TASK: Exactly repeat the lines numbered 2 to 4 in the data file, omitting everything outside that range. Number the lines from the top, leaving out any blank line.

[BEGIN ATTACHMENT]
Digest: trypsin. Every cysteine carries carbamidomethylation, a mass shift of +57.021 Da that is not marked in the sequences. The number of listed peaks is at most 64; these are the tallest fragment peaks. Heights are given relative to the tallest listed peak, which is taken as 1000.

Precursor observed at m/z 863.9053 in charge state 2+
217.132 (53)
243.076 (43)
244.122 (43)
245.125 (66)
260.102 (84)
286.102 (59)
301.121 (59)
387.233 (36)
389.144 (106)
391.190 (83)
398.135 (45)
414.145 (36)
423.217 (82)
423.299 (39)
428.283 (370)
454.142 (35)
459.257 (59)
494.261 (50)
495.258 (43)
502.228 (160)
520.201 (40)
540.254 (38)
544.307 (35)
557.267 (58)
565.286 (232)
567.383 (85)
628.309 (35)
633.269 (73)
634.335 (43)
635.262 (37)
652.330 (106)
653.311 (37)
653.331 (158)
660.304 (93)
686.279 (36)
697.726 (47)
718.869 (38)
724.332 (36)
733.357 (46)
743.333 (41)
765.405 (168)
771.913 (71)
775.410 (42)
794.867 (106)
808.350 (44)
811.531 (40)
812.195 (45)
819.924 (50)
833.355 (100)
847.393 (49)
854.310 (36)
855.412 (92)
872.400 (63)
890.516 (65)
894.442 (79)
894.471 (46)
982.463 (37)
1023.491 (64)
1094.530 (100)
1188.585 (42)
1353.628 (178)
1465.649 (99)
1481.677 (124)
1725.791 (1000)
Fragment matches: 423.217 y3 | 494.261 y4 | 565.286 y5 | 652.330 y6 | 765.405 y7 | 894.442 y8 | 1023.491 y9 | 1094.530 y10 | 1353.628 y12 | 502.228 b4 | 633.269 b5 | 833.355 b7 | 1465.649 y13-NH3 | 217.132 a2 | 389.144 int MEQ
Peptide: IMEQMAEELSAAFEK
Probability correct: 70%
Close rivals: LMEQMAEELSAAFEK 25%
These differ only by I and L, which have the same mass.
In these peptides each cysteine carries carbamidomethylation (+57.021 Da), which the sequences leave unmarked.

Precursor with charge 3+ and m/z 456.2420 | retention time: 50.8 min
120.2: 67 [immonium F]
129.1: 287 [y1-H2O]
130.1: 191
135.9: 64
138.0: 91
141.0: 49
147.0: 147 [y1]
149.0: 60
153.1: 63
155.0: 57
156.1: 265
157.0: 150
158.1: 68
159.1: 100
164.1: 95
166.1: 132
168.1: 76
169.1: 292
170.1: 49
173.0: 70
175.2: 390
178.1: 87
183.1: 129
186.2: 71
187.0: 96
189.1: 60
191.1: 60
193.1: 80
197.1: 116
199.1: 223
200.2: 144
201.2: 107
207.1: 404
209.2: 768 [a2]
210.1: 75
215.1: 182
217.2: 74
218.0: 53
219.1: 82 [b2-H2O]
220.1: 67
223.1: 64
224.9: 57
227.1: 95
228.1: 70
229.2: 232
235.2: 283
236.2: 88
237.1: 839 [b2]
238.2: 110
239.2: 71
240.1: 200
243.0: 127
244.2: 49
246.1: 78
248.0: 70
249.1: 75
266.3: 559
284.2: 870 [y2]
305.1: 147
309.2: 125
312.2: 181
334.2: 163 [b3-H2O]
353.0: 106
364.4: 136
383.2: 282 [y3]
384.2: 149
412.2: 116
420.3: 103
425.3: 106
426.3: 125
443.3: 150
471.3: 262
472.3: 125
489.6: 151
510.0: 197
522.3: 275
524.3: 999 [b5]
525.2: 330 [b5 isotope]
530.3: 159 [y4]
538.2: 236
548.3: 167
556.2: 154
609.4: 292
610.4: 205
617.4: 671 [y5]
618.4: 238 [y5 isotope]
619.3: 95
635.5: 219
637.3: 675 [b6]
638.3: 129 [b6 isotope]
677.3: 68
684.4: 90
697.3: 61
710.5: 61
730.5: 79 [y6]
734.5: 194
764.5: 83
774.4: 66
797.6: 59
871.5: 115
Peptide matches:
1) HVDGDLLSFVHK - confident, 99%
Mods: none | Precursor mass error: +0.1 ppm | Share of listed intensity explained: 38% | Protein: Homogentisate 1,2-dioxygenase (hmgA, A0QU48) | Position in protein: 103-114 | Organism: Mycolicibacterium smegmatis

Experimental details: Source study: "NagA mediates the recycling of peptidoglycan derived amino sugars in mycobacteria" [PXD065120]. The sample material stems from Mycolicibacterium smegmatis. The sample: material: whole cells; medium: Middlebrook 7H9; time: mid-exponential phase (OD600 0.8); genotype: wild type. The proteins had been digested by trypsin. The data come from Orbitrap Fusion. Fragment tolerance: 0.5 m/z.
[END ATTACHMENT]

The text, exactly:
Precursor observed at m/z 863.9053 in charge state 2+
217.132 (53)
243.076 (43)